Monique Soria, spokeswoman for the Sunnyside Unified School District, which has a much greater concentration of students from low-income families than Catalina Foothills, said there definitely would be a hardship on parents and schools.

“We know there have to be cuts,” she said. “But we hope it’s not the first thing on the list because it benefits parents and children so much.”

Tom Rogers, superintendent at Tanque Verde Unified School District, said cutting tax credits may be the lesser evil.

“I would hate to see tax credits be suspended, but it would have less effect on classroom instruction than other proposed cuts.

“Field trips would likely come to an end and all of our extracurricular programs would suffer, as we currently expend little of the maintenance and operations budget for these activities, relying heavily on tax credit donations,” Rogers said.

Tucson Unified School District Superintendent Elizabeth Celania-Fagen concurred.

“We can’t afford to lose anything (but) maybe it should be considered because it is inequitable. It’s inequitable within the system (with taxpayers in wealthier school districts donating more to their schools) and between systems (public and private),” she said.

Vail Unified School District Superintendent Calvin Baker said, “With the severity of the state’s budget crisis, every option should be on the table. Getting rid of tax credits has some merit because tax credits certainly do contribute to the gap between revenues and expenditures. And tax credits contribute to inequities between ‘wealthy’ and ‘poor’ schools.”

But Baker doubted the idea will move forward because it’s popular with entities that form a “diverse and powerful lobbying group.”

“Private school parents and supporters love the benefit it gives private schools,” he said, “and public school parents love it because it gives them a tax credit for the increasing large student sports and activity fees.”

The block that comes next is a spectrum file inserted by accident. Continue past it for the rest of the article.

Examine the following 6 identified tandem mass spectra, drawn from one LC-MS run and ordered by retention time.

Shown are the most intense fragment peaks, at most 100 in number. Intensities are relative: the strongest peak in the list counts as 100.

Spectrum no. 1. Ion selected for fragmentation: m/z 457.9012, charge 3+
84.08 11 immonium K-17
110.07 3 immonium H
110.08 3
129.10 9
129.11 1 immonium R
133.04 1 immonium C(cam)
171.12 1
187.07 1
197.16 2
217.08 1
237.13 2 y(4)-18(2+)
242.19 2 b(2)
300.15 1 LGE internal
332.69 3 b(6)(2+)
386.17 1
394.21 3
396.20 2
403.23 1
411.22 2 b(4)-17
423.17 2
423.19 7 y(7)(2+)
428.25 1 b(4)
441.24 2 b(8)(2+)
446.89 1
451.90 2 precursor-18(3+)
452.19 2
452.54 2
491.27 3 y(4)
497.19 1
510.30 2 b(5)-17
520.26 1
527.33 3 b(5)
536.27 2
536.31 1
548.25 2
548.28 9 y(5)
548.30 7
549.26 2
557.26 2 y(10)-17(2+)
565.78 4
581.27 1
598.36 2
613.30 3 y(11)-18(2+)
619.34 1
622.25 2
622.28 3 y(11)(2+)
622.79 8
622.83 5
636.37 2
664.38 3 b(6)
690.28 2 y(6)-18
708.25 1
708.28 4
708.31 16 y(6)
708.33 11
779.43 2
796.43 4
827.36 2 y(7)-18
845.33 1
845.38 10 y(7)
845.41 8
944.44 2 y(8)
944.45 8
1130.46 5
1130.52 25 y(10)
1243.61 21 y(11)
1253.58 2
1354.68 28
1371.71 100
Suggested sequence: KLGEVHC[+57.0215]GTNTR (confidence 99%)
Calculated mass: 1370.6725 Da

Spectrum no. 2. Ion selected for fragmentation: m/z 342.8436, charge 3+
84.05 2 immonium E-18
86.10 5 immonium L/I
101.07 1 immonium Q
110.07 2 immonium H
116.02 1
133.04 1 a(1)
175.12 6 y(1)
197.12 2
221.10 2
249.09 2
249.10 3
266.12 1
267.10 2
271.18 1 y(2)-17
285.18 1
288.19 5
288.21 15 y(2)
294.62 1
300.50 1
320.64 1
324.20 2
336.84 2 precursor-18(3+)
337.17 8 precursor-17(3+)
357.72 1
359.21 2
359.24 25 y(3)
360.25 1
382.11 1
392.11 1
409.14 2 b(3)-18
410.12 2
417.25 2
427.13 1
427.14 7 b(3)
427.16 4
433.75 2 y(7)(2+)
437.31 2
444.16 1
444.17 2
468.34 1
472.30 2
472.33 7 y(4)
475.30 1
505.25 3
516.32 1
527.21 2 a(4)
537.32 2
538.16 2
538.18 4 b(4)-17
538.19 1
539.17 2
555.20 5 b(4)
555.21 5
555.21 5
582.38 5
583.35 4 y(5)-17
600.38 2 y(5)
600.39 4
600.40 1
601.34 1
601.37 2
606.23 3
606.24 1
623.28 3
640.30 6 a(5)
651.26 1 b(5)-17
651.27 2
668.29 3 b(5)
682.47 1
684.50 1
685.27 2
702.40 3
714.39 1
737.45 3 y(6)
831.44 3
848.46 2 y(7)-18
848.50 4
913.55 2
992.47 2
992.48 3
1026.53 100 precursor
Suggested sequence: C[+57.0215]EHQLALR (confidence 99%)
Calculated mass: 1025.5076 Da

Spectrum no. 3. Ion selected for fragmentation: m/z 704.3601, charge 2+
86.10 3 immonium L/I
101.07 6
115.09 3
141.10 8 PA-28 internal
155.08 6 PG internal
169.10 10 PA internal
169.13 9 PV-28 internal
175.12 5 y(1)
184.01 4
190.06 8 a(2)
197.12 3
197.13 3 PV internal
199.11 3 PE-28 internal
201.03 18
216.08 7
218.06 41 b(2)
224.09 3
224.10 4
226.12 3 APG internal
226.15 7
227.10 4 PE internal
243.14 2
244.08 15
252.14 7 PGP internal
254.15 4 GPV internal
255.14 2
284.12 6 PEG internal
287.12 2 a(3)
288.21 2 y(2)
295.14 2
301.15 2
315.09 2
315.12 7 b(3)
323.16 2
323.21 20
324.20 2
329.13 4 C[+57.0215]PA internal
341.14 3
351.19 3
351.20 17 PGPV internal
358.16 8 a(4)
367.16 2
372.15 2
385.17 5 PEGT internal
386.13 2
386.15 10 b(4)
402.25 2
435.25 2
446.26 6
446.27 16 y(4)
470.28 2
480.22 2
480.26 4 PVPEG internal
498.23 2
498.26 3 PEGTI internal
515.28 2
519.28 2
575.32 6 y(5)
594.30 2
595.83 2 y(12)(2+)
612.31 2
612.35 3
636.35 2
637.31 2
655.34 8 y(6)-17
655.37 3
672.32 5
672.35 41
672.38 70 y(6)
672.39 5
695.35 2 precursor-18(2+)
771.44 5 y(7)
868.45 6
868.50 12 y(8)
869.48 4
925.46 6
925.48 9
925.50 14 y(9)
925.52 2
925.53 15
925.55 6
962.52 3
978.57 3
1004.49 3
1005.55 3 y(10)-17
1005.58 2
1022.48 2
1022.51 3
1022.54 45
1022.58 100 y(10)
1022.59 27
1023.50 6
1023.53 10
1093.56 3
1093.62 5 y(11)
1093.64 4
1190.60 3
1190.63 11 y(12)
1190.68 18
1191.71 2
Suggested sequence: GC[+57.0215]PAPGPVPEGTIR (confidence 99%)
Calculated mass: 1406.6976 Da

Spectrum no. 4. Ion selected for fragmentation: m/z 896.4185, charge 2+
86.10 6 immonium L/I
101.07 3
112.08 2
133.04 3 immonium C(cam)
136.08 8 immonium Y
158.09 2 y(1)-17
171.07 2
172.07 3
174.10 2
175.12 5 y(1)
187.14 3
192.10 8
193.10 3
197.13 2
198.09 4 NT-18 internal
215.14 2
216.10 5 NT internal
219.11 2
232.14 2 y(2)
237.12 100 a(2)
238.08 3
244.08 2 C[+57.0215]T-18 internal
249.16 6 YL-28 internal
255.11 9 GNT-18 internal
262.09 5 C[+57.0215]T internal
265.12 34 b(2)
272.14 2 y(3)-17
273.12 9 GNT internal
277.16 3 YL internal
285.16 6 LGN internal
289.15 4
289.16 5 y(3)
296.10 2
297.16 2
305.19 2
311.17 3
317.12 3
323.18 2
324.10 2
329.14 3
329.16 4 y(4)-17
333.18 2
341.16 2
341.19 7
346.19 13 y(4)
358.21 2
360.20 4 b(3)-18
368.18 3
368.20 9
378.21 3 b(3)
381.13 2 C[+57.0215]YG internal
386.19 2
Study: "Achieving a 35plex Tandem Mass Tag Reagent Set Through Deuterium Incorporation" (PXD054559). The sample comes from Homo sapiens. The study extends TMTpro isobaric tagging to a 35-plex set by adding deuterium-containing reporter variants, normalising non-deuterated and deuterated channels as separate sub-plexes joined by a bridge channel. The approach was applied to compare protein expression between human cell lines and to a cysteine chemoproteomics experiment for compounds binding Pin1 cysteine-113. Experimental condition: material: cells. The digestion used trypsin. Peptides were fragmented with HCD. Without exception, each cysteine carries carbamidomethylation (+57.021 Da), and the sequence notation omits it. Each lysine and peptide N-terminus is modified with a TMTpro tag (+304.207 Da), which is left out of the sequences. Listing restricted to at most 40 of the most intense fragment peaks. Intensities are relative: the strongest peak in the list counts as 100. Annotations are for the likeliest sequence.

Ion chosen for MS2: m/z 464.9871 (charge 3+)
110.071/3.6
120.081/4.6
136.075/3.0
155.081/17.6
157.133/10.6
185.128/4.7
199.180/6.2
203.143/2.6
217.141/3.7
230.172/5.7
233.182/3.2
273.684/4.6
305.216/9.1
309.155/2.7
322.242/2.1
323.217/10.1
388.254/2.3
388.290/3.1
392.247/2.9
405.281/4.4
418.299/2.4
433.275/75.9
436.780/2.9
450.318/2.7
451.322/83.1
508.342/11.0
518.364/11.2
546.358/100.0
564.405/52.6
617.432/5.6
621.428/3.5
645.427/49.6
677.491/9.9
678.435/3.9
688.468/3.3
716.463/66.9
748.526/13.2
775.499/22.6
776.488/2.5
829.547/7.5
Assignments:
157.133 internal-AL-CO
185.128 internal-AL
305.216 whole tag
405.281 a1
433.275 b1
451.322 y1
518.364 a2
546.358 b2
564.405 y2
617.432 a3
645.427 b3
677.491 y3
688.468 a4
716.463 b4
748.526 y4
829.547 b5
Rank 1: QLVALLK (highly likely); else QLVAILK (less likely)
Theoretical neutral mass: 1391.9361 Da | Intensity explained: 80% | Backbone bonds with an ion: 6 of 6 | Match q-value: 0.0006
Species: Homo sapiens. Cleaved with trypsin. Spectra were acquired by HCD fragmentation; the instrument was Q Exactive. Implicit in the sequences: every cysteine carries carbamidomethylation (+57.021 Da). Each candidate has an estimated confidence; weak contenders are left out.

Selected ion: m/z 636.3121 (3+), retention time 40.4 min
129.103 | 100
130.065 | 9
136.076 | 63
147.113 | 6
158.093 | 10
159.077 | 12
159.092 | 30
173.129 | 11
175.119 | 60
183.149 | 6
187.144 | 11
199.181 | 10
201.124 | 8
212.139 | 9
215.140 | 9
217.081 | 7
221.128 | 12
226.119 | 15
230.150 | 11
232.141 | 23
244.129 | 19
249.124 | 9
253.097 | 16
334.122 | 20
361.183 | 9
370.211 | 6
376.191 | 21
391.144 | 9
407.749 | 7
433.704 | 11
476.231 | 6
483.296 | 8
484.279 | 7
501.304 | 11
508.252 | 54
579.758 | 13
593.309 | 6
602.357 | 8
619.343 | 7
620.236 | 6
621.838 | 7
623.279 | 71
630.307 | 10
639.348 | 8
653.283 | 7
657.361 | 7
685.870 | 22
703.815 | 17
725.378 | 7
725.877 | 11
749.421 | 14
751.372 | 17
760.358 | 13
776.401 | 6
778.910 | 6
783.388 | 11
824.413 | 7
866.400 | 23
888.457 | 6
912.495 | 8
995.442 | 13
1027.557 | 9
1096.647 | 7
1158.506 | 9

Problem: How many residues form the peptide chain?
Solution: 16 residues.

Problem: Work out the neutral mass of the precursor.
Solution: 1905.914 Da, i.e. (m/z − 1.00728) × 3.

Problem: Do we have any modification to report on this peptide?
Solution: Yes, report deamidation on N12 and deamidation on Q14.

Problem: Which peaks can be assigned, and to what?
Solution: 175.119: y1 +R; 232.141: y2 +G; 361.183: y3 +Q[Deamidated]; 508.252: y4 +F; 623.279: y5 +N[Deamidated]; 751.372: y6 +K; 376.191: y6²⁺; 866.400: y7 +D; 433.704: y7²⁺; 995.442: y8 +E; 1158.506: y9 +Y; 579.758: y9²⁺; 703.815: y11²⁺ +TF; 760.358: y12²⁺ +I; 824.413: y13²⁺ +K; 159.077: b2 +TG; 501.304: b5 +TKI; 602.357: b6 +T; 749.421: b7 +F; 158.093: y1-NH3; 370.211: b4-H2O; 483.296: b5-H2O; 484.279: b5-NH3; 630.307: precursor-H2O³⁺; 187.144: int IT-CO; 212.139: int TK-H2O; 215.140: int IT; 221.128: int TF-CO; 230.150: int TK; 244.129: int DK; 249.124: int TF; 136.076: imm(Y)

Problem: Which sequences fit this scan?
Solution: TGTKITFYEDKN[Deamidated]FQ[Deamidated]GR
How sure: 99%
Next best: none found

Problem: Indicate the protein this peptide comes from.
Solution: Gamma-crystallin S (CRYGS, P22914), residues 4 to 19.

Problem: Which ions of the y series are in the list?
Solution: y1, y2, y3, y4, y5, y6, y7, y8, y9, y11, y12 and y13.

Coaches and others love tax credits because they make fundraising so much easier,” Baker said. “Spend Saturday supervising a car wash . . . or convince one parent to give the activity their tax credit – pretty easy choice.”

The Arizona Republic contributed to this article.

School tax credit program may be chopped as legislators face $3 billion budget deficit

Taxpayer participation in tax credit program

AZ donors to: 2007 1998

Public schools 204,000 74,000

Private schools 76,000 4,200

Source: Arizona Department of Revenue

Private-school tax-credit contributions

These school-tuition organizations were the top five recipients of private-school tax-credit donations in Arizona in fiscal 2007. Tuition organizations are nonprofit groups, some of which support more than one school. To get this dollar-for-dollar tax credit from the state, an individual donor can give as much as $500 and a married couple can give up to $1,000. These donations also can be deducted from federal taxes as charitable contributions.

Arizona Christian School Tuition Organization: $11.4 million

Catholic Tuition Organization of the Diocese of Phoenix: $10.7 million

Arizona Scholarship Fund: $5.4 million

Catholic Tuition Organization of the Diocese of Tucson: $4.7 million

Institute for Better Education: $3.8 million

Public-school tax-credit contributions

These school districts were the top five recipients of school tax-credit donations in Arizona in fiscal 2007, according to the Arizona Department of Revenue. The donations support extracurricular activities, field trips and character-building programs. To get this dollar-for-dollar tax credit from the state, an individual donor can give as much as $200 and a married couple can give up to $400. The donations also can be deducted from federal taxes as charitable contributions.

Mesa Public Schools: $5.4 million

Tucson Unified: $3 million

Scottsdale Unified: $2.4 million

Gilbert Unified: $2.2 million

Paradise Valley Unified: $2 million

Source: The Arizona Republic